Bobby Chesney, Strauss Center Director and James Baker Professor in Law, recently published an article on Lawfare in response to Facebook’s new deepfake policy, which he regards as an insufficient, albeit welcome, development. Chesney defines deepfakes as “realistic-looking video or audio falsehoods, which show real people doing or saying things they never did or said,” which are generated using artificial intelligence or machine learning technology. After citing some recent examples of political deepfake controversies, Chesney puts forth his two primary critiques of Facebook’s new policy. First, while the policy bans manipulated audio and videos which show people saying something which they never said (excluding parody and satire), it does not ban audio or video portraying individuals doing something they never did, such as an obscene gesture. Second, the policy does not extend to “cheapfakes”—manipulated audio or video produced by less sophisticated means. Chesney regards this loophole as more troubling given the current political climate, as cheapfakes are easier to produce and therefore more abundant than deepfakes. Despite the policy’s many shortcomings, Chesney concludes by noting that Facebook’s attempt to regulate such complex content is heartening.

Read the full article here.

Moriba Jah, Program Lead of the Space Security and Safety (SSS) program at the Strauss Center, Director of the Advanced Sciences and Technology Research in Astronautics (ASTRIA) program, and Associate Professor of Aerospace engineering and Engineering Mechanics in the Cockrell School of Engineering at The University of Texas at Austin, recently published a graph tool which illustrates the orbits of 1500 satellites and space junk items.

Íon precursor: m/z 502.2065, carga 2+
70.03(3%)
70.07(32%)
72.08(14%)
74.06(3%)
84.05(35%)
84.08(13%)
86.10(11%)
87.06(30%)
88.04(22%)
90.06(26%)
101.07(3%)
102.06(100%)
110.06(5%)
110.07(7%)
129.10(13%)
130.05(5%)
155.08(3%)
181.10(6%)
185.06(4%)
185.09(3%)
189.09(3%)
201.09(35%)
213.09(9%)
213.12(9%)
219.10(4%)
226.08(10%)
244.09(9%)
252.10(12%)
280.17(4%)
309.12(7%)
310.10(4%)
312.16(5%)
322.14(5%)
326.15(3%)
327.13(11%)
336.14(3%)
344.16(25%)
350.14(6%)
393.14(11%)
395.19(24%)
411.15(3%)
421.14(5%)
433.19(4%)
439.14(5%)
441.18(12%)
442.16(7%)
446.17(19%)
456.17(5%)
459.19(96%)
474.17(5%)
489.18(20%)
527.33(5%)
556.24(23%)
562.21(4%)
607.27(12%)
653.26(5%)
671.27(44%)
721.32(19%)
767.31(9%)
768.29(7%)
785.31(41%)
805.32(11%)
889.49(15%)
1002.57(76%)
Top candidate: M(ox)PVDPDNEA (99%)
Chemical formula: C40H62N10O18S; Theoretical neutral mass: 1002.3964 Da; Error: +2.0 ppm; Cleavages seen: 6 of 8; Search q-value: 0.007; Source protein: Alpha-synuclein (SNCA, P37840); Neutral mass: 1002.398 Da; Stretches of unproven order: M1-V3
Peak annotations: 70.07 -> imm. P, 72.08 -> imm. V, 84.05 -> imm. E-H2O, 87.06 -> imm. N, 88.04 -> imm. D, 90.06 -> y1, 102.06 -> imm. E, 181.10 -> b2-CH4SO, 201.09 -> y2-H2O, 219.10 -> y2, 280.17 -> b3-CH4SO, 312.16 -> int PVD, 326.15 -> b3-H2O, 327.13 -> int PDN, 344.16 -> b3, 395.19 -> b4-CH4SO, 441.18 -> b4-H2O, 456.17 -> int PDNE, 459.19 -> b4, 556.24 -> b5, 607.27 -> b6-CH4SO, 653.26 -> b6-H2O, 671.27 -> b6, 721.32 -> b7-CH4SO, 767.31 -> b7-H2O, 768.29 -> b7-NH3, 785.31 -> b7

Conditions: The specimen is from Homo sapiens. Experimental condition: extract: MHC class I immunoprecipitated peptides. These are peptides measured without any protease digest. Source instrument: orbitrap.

Zoltan Barany, Frank C. Erwin, Jr. Centennial Professor of Government at the University of Texas and Distinguished Scholar at the Strauss Center, co-edited and published a collection of studies entitled “Security Sector Reform in Constitutional Transitions.

Dr. Mark Atwood Lawrence, Strauss Center Distinguished Scholar and Associate Professor of History at the University of Texas at Austin, was recently named the sixth director of the LBJ Presidential Library—a position he will assume on January 5, 2020. David S. Ferriero, Archivist of the United States, noted in the announcement of Dr. Lawrence’s selection, that his “extensive knowledge of the 1960s, proven scholarship, and experience in museum design and planning” make Dr. Lawrence “uniquely qualified to lead this Library and Museum."

Intelligence Studies Project Senior Fellow J. Paul Pope recently reviewed David P. Oakley's "Subordinating Intelligence: The DoD/CIA Post-Cold War Relationship" in the Joint Forces Quarterly. Click here to read the review.